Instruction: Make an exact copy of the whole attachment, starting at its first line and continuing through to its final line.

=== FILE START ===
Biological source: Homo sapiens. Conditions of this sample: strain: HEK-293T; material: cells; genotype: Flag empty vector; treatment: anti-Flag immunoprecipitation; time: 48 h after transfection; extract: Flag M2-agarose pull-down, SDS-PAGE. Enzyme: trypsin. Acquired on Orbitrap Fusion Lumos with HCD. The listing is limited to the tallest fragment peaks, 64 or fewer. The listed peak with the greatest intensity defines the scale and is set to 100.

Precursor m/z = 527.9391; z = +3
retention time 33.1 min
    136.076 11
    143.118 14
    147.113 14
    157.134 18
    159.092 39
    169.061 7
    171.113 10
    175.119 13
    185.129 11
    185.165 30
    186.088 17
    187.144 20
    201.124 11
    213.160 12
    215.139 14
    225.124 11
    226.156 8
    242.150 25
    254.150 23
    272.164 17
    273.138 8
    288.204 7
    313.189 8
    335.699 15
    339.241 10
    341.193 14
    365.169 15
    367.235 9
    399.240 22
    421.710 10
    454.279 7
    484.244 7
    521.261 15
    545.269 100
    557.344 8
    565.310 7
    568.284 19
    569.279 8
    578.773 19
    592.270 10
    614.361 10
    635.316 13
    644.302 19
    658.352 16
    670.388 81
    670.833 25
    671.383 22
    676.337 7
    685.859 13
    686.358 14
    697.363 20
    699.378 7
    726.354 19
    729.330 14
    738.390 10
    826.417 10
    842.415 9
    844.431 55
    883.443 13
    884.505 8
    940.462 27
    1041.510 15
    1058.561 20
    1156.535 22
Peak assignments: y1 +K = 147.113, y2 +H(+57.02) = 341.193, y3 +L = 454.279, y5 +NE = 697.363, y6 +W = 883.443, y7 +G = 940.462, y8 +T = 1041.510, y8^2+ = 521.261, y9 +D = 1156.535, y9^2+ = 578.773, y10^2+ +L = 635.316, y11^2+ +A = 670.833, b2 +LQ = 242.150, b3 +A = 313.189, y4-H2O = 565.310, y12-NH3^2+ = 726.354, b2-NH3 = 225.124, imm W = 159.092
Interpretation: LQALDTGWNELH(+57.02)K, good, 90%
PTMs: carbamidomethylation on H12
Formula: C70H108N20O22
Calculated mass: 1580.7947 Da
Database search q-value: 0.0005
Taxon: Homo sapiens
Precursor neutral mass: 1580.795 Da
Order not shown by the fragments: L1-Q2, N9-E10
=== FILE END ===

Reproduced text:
Biological source: Homo sapiens. Conditions of this sample: strain: HEK-293T; material: cells; genotype: Flag empty vector; treatment: anti-Flag immunoprecipitation; time: 48 h after transfection; extract: Flag M2-agarose pull-down, SDS-PAGE. Enzyme: trypsin. Acquired on Orbitrap Fusion Lumos with HCD. The listing is limited to the tallest fragment peaks, 64 or fewer. The listed peak with the greatest intensity defines the scale and is set to 100.

Precursor m/z = 527.9391; z = +3
retention time 33.1 min
    136.076 11
    143.118 14
    147.113 14
    157.134 18
    159.092 39
    169.061 7
    171.113 10
    175.119 13
    185.129 11
    185.165 30
    186.088 17
    187.144 20
    201.124 11
    213.160 12
    215.139 14
    225.124 11
    226.156 8
    242.150 25
    254.150 23
    272.164 17
    273.138 8
    288.204 7
    313.189 8
    335.699 15
    339.241 10
    341.193 14
    365.169 15
    367.235 9
    399.240 22
    421.710 10
    454.279 7
    484.244 7
    521.261 15
    545.269 100
    557.344 8
    565.310 7
    568.284 19
    569.279 8
    578.773 19
    592.270 10
    614.361 10
    635.316 13
    644.302 19
    658.352 16
    670.388 81
    670.833 25
    671.383 22
    676.337 7
    685.859 13
    686.358 14
    697.363 20
    699.378 7
    726.354 19
    729.330 14
    738.390 10
    826.417 10
    842.415 9
    844.431 55
    883.443 13
    884.505 8
    940.462 27
    1041.510 15
    1058.561 20
    1156.535 22
Peak assignments: y1 +K = 147.113, y2 +H(+57.02) = 341.193, y3 +L = 454.279, y5 +NE = 697.363, y6 +W = 883.443, y7 +G = 940.462, y8 +T = 1041.510, y8^2+ = 521.261, y9 +D = 1156.535, y9^2+ = 578.773, y10^2+ +L = 635.316, y11^2+ +A = 670.833, b2 +LQ = 242.150, b3 +A = 313.189, y4-H2O = 565.310, y12-NH3^2+ = 726.354, b2-NH3 = 225.124, imm W = 159.092
Interpretation: LQALDTGWNELH(+57.02)K, good, 90%
PTMs: carbamidomethylation on H12
Formula: C70H108N20O22
Calculated mass: 1580.7947 Da
Database search q-value: 0.0005
Taxon: Homo sapiens
Precursor neutral mass: 1580.795 Da
Order not shown by the fragments: L1-Q2, N9-E10